Let there be light!
Climbing up a hill to get some wide shots of a valley are the moments when I really start to embrace this little camera. Thinking about how arduous this ascent would’ve been with my (heavy) Sony F5 and the accompanying (heavy) Sachtler tripod makes me forget all the little FS5-related problems. I happily filmed my UHD pans and tilts across the valley in Cine1 instead of S-Log3 and hiked down the hill on that steep, muddy, icy path. Well balanced with my Miller tripod in one hand and the camera in the other, I didn’t slip or fall. Yeah, I was shooting another news report yesterday…
One of the tools that I tried out for the very first time is my new micro-headlight, the Aladdin Eye-Lite Bi-Color. I have to admit, the first time that I heard about this little gadget was on the blog newsshooter.com. Unfortunately, the they didn’t go much into detail about the Eye-Lite, so I thought I might share my experience as it’s pretty hard to find some useful information online about it.
Clear to see, it’s really tiny, which makes it fit the FS5 so well:
Usually, I am working with the powerful Litepanels Croma, but it makes this tiny camera feel so clunky when mounted on the hot-shoe. It was about time to search for an alternative for all of those “field ENG” shoots where a proper light setup is out of the question, yet a “torch” to cast some glow into the eyes or light up those dark corner comes in handy.
The Aladdin Eye-Lite Bi consists of 20 LED elements. Two dials on the side enable us to set the color temperature anywhere between 3000 and 6000 Kelvin (hence “Bi”) and to power on / set the intensity of the light output. An on-board li-ion battery, which can be charged via USB, keeps the Eye-Lite running for about 2 hour, and the respectable CRI (Color Rendering Index) value of 97 Ra proofs that we’re dealing with a high quality product.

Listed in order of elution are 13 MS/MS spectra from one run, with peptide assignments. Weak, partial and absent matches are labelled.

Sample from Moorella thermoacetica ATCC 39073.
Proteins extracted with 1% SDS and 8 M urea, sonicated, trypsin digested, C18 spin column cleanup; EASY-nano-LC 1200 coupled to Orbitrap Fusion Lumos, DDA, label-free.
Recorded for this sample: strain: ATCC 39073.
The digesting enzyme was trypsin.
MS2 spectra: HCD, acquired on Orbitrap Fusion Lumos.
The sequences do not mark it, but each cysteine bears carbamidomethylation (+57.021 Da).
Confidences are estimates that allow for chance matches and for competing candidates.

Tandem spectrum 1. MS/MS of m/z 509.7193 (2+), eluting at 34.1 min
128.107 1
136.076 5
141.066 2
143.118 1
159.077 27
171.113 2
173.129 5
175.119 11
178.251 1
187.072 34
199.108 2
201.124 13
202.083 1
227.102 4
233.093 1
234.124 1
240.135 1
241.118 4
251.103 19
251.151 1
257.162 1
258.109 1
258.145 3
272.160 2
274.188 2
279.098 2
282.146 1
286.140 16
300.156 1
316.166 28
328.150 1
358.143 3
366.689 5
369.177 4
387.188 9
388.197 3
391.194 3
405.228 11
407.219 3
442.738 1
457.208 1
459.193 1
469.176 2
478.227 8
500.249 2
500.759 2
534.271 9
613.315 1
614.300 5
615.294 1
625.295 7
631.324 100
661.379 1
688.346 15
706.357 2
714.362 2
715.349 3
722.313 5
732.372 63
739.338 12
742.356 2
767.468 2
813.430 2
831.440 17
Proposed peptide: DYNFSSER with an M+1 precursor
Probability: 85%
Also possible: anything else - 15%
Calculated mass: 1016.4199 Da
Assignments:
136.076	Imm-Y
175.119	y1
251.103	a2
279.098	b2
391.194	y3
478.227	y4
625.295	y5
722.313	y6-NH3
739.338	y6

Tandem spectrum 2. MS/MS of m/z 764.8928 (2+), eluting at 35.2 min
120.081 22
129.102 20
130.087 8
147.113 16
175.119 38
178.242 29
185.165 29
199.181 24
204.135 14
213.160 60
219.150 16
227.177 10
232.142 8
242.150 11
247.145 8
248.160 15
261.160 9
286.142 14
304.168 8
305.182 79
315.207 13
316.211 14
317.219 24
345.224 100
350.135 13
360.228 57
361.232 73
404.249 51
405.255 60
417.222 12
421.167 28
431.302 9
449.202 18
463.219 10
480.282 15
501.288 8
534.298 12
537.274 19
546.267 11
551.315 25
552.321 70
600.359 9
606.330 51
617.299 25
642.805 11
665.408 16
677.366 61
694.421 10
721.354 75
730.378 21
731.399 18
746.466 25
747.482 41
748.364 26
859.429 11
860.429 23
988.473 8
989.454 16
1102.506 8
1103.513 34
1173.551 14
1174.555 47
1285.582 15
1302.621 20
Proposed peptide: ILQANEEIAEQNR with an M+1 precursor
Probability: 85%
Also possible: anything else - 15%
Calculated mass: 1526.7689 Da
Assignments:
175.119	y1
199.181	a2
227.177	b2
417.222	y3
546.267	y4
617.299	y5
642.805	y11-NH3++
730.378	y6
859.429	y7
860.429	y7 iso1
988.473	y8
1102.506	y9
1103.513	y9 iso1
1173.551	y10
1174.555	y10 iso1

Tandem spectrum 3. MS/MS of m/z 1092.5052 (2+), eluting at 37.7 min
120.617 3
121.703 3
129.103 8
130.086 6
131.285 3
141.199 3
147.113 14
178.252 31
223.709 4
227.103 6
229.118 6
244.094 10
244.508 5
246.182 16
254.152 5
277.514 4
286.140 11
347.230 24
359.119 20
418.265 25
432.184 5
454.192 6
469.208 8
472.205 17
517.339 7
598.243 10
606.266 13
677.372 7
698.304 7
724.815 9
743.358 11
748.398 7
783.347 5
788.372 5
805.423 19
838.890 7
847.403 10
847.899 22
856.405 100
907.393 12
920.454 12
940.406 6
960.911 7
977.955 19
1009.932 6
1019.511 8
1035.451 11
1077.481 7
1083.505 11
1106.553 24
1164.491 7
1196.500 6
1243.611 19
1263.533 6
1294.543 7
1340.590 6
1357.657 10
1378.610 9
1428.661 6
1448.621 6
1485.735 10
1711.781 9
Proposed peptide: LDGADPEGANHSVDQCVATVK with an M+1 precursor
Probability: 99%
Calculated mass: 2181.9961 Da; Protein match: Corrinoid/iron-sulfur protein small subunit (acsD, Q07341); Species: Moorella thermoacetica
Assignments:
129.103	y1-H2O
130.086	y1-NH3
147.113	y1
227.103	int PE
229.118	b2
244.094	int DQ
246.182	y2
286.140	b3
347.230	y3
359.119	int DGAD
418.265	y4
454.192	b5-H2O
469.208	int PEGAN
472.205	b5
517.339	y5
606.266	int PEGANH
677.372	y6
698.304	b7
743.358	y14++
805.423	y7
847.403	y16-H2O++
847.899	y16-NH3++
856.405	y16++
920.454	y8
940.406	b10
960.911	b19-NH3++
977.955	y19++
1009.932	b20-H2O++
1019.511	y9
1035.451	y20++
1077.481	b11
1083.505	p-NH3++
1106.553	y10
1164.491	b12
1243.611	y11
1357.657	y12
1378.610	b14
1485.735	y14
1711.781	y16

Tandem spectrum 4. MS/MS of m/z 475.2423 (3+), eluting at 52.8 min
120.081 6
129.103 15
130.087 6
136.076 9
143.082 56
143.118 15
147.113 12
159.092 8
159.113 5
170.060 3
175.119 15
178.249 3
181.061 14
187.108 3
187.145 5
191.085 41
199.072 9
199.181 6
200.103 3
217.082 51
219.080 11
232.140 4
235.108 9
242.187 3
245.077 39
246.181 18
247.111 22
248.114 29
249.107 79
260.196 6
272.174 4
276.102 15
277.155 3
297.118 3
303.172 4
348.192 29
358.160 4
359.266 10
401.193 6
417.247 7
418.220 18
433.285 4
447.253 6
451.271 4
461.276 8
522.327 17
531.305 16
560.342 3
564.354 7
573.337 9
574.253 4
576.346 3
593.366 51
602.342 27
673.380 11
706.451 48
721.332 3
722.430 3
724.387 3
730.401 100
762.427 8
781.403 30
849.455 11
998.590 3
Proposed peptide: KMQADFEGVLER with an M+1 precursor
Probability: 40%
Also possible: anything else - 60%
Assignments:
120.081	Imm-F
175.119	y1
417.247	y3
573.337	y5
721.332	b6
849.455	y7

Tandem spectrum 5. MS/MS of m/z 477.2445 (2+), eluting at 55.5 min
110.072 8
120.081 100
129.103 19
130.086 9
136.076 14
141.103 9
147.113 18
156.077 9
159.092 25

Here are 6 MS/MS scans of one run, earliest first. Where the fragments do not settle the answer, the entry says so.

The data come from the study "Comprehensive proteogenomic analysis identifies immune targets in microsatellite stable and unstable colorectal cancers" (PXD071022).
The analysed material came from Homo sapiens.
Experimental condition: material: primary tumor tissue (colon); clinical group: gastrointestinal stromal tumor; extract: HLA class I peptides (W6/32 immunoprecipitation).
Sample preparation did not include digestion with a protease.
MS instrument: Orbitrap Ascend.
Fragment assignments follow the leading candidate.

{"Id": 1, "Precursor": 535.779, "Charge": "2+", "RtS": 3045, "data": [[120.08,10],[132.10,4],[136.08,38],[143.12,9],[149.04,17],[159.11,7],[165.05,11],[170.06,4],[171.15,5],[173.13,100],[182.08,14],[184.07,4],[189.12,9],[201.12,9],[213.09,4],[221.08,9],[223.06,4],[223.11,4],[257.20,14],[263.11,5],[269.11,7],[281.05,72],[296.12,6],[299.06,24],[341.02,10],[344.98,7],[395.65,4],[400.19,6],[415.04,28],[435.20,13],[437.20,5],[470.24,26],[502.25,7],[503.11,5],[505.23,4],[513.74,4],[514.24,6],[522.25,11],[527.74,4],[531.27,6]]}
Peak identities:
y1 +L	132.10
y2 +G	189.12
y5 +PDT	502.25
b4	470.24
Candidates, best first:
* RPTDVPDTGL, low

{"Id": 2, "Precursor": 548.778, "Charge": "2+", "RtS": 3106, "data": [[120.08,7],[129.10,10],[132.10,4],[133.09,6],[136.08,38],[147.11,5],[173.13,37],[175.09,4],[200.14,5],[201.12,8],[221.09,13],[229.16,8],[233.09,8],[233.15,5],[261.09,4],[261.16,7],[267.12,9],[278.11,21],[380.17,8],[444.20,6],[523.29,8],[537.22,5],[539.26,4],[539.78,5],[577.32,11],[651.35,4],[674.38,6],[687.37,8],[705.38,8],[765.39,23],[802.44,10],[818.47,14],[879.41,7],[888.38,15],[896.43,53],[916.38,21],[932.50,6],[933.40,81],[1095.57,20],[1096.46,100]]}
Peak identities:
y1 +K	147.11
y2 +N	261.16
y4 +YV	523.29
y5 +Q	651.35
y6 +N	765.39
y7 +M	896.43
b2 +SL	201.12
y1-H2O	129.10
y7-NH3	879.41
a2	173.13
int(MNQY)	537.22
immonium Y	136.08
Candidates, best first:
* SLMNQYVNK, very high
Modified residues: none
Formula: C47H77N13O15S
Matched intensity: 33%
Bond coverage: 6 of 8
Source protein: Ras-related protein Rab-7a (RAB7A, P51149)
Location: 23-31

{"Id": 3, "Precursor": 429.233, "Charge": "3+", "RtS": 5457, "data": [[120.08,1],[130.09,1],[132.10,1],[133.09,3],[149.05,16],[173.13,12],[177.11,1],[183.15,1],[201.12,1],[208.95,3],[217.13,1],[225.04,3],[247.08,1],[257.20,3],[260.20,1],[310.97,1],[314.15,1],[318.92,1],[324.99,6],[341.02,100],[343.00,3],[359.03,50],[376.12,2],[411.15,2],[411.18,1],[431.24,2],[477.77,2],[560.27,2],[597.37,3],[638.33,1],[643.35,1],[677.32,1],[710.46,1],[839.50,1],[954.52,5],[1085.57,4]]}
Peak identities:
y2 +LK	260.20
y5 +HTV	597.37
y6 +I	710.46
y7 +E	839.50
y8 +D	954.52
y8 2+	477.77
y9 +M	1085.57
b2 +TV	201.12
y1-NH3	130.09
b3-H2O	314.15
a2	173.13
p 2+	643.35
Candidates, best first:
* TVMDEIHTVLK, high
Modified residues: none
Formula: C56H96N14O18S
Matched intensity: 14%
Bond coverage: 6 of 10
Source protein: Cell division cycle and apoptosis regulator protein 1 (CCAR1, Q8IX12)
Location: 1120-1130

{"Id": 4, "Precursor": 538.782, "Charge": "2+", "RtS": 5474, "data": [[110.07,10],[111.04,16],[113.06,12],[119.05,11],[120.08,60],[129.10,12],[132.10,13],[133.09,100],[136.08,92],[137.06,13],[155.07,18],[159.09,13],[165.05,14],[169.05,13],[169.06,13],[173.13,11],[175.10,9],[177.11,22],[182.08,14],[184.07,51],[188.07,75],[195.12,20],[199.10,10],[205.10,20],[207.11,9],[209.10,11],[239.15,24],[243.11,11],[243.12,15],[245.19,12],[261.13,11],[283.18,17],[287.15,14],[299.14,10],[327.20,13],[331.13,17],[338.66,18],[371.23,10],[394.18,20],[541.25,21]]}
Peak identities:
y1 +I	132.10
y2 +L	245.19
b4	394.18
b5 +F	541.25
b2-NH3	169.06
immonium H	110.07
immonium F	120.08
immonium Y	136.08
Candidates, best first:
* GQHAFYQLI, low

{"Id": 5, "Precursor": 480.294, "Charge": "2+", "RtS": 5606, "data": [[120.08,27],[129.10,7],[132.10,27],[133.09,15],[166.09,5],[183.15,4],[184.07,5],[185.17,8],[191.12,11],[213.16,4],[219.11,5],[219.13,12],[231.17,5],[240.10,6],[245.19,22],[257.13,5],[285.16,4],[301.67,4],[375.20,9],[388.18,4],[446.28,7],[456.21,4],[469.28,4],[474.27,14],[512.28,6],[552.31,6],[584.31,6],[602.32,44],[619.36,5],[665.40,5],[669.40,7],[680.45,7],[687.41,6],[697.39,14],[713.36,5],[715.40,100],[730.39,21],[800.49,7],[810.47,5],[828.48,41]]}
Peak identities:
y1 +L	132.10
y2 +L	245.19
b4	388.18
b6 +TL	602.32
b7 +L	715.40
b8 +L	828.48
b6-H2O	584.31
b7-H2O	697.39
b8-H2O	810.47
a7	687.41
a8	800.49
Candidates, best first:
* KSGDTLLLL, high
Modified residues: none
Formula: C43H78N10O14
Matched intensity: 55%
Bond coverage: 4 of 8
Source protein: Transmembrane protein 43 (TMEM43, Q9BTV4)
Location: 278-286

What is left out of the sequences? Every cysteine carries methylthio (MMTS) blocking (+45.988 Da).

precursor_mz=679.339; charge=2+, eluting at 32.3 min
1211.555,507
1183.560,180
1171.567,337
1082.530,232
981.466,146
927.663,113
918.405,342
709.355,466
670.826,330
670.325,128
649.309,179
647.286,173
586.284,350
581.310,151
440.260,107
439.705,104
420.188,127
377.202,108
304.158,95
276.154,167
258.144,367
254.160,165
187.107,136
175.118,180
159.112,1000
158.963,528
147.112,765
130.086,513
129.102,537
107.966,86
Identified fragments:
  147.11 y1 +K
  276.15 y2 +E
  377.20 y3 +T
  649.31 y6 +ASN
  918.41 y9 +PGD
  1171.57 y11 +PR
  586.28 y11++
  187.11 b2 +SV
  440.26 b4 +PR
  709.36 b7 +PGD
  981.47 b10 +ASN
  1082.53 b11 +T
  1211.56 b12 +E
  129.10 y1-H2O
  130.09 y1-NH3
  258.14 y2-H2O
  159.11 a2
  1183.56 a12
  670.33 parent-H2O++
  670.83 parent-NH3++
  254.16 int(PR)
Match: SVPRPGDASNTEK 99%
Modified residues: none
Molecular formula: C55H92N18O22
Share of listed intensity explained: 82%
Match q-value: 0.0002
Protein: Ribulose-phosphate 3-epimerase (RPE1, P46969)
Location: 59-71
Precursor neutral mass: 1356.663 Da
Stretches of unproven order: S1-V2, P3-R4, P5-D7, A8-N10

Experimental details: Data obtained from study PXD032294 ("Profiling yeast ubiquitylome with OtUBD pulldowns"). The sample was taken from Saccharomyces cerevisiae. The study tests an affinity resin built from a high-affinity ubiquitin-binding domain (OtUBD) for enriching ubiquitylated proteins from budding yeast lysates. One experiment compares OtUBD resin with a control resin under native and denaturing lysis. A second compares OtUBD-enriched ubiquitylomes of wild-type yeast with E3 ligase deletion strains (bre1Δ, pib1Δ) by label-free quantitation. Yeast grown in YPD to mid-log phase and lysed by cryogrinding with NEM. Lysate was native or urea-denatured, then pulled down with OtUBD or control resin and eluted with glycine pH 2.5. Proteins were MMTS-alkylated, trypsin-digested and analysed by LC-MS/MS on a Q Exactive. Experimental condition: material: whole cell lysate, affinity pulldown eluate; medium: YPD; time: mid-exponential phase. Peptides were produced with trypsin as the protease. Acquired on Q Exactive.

What really surprised me was how incredibly well the Eye-Lite fits on the FS5:
When mounted via a standard cold-shoe adapter screwed into the convenient 1/4″ thread on the bottom of the light (the previous fixed-color temperature models required a clamp) it is small enough to allow unhindered adjustments of the (front-mount) LCD screen.
In case you need a light source without sacrificing the hot-shoe mount, other solutions to mount the lil’ fella can be found.
With a runtime of up to 2 hours, the built-in battery definitely won’t “keep the bonfire burning” for a long day of shooting, which is why I had to find an alternative source of power. As mentioned in earlier blog posts, I only run my FS5 with batteries that offer an external power out. Both the Sony BP-U60T and my beloved Hawk Woods BP-75UX have Hirose outs. Another Hawk Woods product, the i-PW2, conveniently converts 14.4V down to 5V regulated USB out, which is ideal for plugging in the Eye-Lite Bi via a standard USB>MicroUSB cable.
To demonstrate how powerful this little light source can be, here’s a quick comparative shot taken in a dimly lit cellar:
Relative to its size and power requirements, the Aladdin Eye-Lite Bi-Color is an increbly capable contender for news-gathering jobs under uncontrolled light conditions. I was definitely happy to have it with me on yesterday’s job, from now on it belongs into my camera bag. Doesn’t take up much space anyway…